MacroScope

Breakneck speed of events in Ukraine

By Mike Peacock
February 24, 2014

 

An extraordinary weekend. Ukraine’s President Yanukovich is gone and is probably at large somewhere in the pro-Russian heartlands of the east.

There’s no prospect of his return given how fast events have moved and after his people saw the shameless opulence stored within his country retreat.

Ukraine’s parliament named its new speaker as acting head of state on Sunday and is working to form an interim government by Tuesday, ahead of May 25 elections.

Oleksander Turchinov, who was elected speaker on Saturday, is an ally of newly freed opposition leader Yulia Tymoshenko, so she may well come back into the frame despite a blemished record when she was premier. She says she doesn’t want to be prime minister. But president?

The EU and Russia are still vying for influence and Washington and London warned Moscow not to think about sending forces in. Turchinov said he wanted European integration while maintaining good relations with Russia.

EU officials said they were ready to help Ukraine while Russia, its strategy of funding Yanukovich via a $15 billion bailout in tatters, is keeping its money on hold until it sees who is in charge. EU foreign policy chief Catherine Ashton will be in Kiev today after the bloc’s economics commissioner said it must meet this historic challenge with billions not hundreds of millions.

IMF chief Christine Lagarde has said the Fund stands ready to help but probably not until a permanent government is in place, and even then it is not clear if it will insist on the same economic reforms it asked of Yanukovich, which would be tough for any government in Kiev to swallow.

There’s no hint of bilateral U.S. aid so the EU is the country’s big hope for now. In Kiev, work will continue to build an interim government.

The other huge question is what Vladimir Putin does next. Without Ukraine his dream of a Eurasian trading bloc with Moscow at its hub is hollow. There are good economic reasons for walking away but reasons of geopolitics, history, culture and nationalistic pride say otherwise.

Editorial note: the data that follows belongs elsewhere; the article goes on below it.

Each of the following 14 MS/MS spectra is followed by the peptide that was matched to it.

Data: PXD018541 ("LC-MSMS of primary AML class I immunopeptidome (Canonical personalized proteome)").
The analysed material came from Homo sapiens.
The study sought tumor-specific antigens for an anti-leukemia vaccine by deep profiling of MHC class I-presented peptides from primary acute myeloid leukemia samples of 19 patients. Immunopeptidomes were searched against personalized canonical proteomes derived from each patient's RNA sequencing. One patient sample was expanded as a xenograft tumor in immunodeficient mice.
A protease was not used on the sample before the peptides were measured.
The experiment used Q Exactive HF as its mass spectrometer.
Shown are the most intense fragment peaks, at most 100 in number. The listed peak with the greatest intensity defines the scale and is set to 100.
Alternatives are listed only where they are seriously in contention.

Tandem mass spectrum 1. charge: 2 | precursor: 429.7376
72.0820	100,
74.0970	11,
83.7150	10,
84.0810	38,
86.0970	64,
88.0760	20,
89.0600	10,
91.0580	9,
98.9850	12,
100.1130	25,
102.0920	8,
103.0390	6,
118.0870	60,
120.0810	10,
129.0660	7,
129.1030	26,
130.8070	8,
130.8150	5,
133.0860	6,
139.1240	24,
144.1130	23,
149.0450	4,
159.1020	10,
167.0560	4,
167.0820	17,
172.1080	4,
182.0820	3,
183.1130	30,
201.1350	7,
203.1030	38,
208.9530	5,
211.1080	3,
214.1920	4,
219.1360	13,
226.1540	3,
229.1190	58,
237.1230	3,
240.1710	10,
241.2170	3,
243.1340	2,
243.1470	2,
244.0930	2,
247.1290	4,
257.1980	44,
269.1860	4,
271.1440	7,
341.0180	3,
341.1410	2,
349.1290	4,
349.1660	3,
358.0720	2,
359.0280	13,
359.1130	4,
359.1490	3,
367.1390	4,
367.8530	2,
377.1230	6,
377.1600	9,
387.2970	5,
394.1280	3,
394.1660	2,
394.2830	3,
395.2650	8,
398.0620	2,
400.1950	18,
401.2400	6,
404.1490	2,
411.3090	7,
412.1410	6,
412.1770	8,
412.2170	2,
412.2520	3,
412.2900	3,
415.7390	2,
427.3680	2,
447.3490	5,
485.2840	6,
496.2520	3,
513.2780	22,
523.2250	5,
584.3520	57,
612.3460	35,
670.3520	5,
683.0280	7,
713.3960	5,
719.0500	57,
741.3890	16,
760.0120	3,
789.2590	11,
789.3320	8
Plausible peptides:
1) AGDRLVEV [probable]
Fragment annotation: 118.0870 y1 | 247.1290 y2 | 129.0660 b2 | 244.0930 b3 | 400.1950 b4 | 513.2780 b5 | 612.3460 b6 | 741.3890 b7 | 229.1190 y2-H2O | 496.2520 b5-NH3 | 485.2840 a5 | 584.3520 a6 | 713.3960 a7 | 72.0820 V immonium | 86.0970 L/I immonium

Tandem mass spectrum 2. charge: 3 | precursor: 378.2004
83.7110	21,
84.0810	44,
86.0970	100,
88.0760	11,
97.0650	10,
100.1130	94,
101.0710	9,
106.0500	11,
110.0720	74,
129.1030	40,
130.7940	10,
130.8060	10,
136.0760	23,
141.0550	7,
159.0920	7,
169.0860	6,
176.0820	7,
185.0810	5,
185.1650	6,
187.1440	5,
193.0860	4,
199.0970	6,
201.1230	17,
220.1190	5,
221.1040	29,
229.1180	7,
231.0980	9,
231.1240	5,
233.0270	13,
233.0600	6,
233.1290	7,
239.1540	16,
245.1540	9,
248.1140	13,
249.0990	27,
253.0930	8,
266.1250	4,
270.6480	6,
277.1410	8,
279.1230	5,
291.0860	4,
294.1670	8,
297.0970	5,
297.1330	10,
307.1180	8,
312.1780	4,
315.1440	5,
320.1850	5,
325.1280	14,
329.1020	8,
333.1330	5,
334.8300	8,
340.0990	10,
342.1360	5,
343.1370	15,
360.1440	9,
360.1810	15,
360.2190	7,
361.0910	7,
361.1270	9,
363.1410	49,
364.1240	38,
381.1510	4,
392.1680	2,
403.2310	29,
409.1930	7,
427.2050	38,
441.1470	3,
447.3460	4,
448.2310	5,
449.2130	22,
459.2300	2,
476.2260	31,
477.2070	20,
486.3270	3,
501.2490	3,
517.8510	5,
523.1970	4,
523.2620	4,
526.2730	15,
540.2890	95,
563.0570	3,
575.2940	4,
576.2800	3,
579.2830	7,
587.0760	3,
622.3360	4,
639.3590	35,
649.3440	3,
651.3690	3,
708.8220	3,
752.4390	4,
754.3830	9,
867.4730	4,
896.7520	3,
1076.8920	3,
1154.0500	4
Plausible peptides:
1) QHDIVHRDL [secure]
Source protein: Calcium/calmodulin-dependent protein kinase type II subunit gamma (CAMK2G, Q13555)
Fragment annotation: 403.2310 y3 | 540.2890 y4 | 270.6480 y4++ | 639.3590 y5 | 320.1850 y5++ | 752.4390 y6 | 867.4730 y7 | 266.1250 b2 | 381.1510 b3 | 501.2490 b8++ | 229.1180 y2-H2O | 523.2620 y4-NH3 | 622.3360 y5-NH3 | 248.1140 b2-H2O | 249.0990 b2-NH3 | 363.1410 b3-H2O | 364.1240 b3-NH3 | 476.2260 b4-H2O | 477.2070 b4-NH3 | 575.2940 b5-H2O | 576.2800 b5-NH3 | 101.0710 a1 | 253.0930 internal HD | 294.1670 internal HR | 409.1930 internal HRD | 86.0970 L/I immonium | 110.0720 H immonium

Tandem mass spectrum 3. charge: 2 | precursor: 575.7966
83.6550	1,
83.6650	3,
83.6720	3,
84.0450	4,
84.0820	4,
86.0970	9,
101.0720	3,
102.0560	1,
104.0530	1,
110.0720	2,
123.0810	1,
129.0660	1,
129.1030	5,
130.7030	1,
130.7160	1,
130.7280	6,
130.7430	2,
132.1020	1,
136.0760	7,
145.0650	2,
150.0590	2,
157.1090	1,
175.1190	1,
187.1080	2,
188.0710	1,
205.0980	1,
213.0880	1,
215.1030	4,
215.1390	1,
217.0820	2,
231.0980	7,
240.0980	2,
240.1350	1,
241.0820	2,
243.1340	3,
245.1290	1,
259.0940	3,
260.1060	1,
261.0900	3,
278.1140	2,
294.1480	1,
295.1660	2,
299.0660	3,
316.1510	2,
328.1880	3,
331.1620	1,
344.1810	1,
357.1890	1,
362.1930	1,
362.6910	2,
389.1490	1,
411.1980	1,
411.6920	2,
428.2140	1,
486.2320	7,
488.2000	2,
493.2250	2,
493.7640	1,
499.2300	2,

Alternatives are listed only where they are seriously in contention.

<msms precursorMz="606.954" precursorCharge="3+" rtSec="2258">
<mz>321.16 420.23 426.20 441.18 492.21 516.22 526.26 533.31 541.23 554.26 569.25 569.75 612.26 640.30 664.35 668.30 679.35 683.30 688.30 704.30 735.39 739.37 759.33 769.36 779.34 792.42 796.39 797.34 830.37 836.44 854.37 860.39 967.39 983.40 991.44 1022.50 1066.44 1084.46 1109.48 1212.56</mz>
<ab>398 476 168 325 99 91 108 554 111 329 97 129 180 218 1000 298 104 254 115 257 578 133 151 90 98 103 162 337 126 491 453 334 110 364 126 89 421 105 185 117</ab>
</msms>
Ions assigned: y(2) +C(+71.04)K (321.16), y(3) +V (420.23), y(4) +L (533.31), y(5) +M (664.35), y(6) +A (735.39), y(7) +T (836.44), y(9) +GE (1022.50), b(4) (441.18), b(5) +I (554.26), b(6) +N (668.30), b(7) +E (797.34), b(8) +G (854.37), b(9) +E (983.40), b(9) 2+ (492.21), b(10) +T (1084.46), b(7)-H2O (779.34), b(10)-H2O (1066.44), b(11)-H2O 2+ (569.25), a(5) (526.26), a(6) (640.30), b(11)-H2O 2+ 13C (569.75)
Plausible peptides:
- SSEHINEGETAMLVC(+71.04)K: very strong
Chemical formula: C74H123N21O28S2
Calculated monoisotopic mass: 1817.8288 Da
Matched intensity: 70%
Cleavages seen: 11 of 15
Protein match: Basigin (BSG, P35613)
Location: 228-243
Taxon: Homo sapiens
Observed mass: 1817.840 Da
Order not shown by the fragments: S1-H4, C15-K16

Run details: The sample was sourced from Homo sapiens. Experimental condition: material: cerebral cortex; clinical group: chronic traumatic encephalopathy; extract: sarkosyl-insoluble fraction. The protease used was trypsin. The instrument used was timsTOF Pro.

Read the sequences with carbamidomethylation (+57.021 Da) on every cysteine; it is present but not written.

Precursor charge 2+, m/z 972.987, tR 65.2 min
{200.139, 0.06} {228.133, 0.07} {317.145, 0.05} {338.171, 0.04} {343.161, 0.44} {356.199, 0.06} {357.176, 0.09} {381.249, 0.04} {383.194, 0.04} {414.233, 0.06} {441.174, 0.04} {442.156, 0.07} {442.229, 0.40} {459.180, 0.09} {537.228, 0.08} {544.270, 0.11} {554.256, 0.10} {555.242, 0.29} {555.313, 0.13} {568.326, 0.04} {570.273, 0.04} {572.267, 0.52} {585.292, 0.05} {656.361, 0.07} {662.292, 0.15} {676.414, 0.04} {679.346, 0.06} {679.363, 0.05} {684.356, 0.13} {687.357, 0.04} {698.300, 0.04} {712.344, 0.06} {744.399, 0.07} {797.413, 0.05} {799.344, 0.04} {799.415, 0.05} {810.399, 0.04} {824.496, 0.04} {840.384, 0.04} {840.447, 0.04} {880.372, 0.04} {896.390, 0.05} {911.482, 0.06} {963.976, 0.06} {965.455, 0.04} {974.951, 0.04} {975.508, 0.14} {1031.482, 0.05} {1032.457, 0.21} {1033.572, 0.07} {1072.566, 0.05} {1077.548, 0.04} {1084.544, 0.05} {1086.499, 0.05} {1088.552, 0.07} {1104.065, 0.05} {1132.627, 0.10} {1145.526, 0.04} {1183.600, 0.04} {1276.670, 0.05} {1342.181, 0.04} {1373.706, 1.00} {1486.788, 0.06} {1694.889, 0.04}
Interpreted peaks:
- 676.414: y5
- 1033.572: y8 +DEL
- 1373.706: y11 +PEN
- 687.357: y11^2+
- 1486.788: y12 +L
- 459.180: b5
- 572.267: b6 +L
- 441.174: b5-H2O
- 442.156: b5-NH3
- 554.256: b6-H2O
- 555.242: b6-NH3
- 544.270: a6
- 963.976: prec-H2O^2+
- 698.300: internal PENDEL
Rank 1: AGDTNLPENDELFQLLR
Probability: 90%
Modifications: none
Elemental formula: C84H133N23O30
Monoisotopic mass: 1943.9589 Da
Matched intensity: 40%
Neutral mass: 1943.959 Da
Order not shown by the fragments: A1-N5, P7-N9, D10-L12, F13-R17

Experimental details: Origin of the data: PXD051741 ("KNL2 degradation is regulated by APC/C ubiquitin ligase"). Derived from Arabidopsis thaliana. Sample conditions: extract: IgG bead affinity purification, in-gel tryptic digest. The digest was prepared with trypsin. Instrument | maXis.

There is the major Russian naval base at Sevastopol in the Ukrainian province of Crimea for starters. Now the Sochi Winter Olympics have drawn to a close will he be less circumspect? He has been silent so far.

Interestingly, Russian finance minister Siluanov – at the G20 in Sydney – said the IMF could be the answer. Does that suggest Russia will not go to the wall over its neighbour or does Putin think differently? More questions than answers at this stage, I’m afraid.

Here’s another one. How long will Ukraine’s budget and reserves last before it defaults? It can’t borrow on the markets, that’s for sure, so could it last until May 25, particularly if Russia also demanded full payment for gas?

Also worth watching is a meeting of foreign ministers of the Visegrad Four – the Poles, Czechs, Hungarians and Slovaks – plus Bulgaria, Greece and Romania. There are signs that the Germans and French – “old Europe” – may be reluctant to get too heavily drawn in. Whether the newer members can tilt the balance is another question to address.

Italian centre-left leader Matteo Renzi took office on Saturday as his country’s youngest prime minister. He will win a vote of confidence in parliament on Monday and his full programme should be unveiled in a speech to the Senate.

There will be attention on the size of his majority after some leftwingers in his own party threatened to vote against the government. If he falls significantly below the 173 secured by his predecessor Enrico Letta in a confidence vote in December, his authority could be weakened from the start.

By appointing OECD chief economist Pier Carlo Padoan as finance minister, Renzi has sent a signal that he is serious about economic reform. But it’s still easier said than done.

Having decided not to let Letta continue as premier and work on a new electoral law to try and ensure more durable governments in future, Renzi will head a fragile coalition through which it may prove difficult to push through reforms. The New Centre Right party has already said it wants concessions on policy.

The troika of EU/IMF inspectors will finally return to Athens after prolonged spats about whether there was a hole in Greece’s finances that needed to be filled and the sluggish pace of structural economic reform.

The troika left last year due to a lack of progress but since then the Greek economy has shown signs of life. Its primary budget surplus for last year beat forecasts and the economy shrank less than the government or its lenders expected.

So one presumes new bailout loans will start to flow in time for heavy May bond redemptions though talks on some form of further debt relief have been postponed until after May’s EU elections in order to avoid political trouble in countries like Germany.

German Chancellor Angela Merkel visits Jerusalem for two days of bilateral talks. Germany’s February Ifo sentiment index is the big figure of the day.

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